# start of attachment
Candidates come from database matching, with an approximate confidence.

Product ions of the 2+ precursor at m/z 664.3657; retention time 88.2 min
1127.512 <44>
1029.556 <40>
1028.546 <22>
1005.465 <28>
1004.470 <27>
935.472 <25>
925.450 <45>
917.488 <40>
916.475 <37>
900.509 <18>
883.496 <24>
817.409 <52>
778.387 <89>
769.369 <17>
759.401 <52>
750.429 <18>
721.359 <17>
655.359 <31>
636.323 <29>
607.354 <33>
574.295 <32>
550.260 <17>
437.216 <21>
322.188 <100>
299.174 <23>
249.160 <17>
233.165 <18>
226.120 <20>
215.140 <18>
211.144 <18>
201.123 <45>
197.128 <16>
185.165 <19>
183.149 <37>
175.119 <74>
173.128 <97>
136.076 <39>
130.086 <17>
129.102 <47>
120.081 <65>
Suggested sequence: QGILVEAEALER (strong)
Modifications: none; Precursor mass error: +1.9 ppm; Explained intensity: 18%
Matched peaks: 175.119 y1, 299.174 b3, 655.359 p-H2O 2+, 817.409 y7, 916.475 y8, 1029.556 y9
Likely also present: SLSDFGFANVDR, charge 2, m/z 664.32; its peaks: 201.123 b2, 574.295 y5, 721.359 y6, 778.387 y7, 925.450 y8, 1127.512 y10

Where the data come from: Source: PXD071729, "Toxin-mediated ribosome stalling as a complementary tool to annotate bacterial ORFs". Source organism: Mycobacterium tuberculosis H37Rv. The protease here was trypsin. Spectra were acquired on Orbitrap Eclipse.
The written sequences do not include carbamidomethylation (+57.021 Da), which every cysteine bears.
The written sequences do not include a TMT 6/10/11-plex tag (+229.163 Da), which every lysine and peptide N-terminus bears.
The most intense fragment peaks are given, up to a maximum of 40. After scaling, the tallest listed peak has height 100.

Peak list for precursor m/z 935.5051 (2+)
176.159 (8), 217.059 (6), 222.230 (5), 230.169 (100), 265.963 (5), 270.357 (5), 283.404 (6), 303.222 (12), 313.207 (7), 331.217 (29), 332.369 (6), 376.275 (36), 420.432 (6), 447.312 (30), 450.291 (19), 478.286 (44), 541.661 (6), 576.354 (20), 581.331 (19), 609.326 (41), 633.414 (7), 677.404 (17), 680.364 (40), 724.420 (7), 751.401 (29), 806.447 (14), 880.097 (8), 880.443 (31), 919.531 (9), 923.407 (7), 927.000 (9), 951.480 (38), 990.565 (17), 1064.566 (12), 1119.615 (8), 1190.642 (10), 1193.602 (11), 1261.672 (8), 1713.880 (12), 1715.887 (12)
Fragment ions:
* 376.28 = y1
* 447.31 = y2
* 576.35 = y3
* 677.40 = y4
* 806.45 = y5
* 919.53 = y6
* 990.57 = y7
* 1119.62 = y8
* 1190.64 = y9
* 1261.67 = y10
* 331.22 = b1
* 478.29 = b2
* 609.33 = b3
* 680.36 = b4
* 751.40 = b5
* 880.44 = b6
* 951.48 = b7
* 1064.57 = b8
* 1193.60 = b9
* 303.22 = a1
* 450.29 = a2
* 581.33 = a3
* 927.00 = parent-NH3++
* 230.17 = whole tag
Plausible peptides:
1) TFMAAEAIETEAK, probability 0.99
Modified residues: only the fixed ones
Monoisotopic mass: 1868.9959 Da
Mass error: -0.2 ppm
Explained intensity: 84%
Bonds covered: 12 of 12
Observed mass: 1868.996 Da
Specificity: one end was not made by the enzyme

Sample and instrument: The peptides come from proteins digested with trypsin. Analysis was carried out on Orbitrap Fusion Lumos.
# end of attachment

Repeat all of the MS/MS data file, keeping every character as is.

Candidates come from database matching, with an approximate confidence.

Product ions of the 2+ precursor at m/z 664.3657; retention time 88.2 min
1127.512 <44>
1029.556 <40>
1028.546 <22>
1005.465 <28>
1004.470 <27>
935.472 <25>
925.450 <45>
917.488 <40>
916.475 <37>
900.509 <18>
883.496 <24>
817.409 <52>
778.387 <89>
769.369 <17>
759.401 <52>
750.429 <18>
721.359 <17>
655.359 <31>
636.323 <29>
607.354 <33>
574.295 <32>
550.260 <17>
437.216 <21>
322.188 <100>
299.174 <23>
249.160 <17>
233.165 <18>
226.120 <20>
215.140 <18>
211.144 <18>
201.123 <45>
197.128 <16>
185.165 <19>
183.149 <37>
175.119 <74>
173.128 <97>
136.076 <39>
130.086 <17>
129.102 <47>
120.081 <65>
Suggested sequence: QGILVEAEALER (strong)
Modifications: none; Precursor mass error: +1.9 ppm; Explained intensity: 18%
Matched peaks: 175.119 y1, 299.174 b3, 655.359 p-H2O 2+, 817.409 y7, 916.475 y8, 1029.556 y9
Likely also present: SLSDFGFANVDR, charge 2, m/z 664.32; its peaks: 201.123 b2, 574.295 y5, 721.359 y6, 778.387 y7, 925.450 y8, 1127.512 y10

Where the data come from: Source: PXD071729, "Toxin-mediated ribosome stalling as a complementary tool to annotate bacterial ORFs". Source organism: Mycobacterium tuberculosis H37Rv. The protease here was trypsin. Spectra were acquired on Orbitrap Eclipse.
The written sequences do not include carbamidomethylation (+57.021 Da), which every cysteine bears.
The written sequences do not include a TMT 6/10/11-plex tag (+229.163 Da), which every lysine and peptide N-terminus bears.
The most intense fragment peaks are given, up to a maximum of 40. After scaling, the tallest listed peak has height 100.

Peak list for precursor m/z 935.5051 (2+)
176.159 (8), 217.059 (6), 222.230 (5), 230.169 (100), 265.963 (5), 270.357 (5), 283.404 (6), 303.222 (12), 313.207 (7), 331.217 (29), 332.369 (6), 376.275 (36), 420.432 (6), 447.312 (30), 450.291 (19), 478.286 (44), 541.661 (6), 576.354 (20), 581.331 (19), 609.326 (41), 633.414 (7), 677.404 (17), 680.364 (40), 724.420 (7), 751.401 (29), 806.447 (14), 880.097 (8), 880.443 (31), 919.531 (9), 923.407 (7), 927.000 (9), 951.480 (38), 990.565 (17), 1064.566 (12), 1119.615 (8), 1190.642 (10), 1193.602 (11), 1261.672 (8), 1713.880 (12), 1715.887 (12)
Fragment ions:
* 376.28 = y1
* 447.31 = y2
* 576.35 = y3
* 677.40 = y4
* 806.45 = y5
* 919.53 = y6
* 990.57 = y7
* 1119.62 = y8
* 1190.64 = y9
* 1261.67 = y10
* 331.22 = b1
* 478.29 = b2
* 609.33 = b3
* 680.36 = b4
* 751.40 = b5
* 880.44 = b6
* 951.48 = b7
* 1064.57 = b8
* 1193.60 = b9
* 303.22 = a1
* 450.29 = a2
* 581.33 = a3
* 927.00 = parent-NH3++
* 230.17 = whole tag
Plausible peptides:
1) TFMAAEAIETEAK, probability 0.99
Modified residues: only the fixed ones
Monoisotopic mass: 1868.9959 Da
Mass error: -0.2 ppm
Explained intensity: 84%
Bonds covered: 12 of 12
Observed mass: 1868.996 Da
Specificity: one end was not made by the enzyme

Sample and instrument: The peptides come from proteins digested with trypsin. Analysis was carried out on Orbitrap Fusion Lumos.